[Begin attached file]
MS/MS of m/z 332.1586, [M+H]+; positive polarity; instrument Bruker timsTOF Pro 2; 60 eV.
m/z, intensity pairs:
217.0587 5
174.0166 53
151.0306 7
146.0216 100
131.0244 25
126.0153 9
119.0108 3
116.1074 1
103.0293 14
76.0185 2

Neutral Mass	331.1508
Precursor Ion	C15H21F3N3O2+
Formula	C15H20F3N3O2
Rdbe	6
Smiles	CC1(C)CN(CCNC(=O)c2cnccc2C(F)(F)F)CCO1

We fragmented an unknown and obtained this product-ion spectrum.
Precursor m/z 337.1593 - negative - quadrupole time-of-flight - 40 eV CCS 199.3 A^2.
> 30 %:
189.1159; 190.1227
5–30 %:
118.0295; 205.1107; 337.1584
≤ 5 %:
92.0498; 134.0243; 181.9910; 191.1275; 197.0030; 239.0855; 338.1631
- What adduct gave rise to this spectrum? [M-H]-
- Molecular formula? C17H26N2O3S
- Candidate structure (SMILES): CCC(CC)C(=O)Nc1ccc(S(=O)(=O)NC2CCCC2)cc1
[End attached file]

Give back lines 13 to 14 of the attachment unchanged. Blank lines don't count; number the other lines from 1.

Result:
Neutral Mass	331.1508
Precursor Ion	C15H21F3N3O2+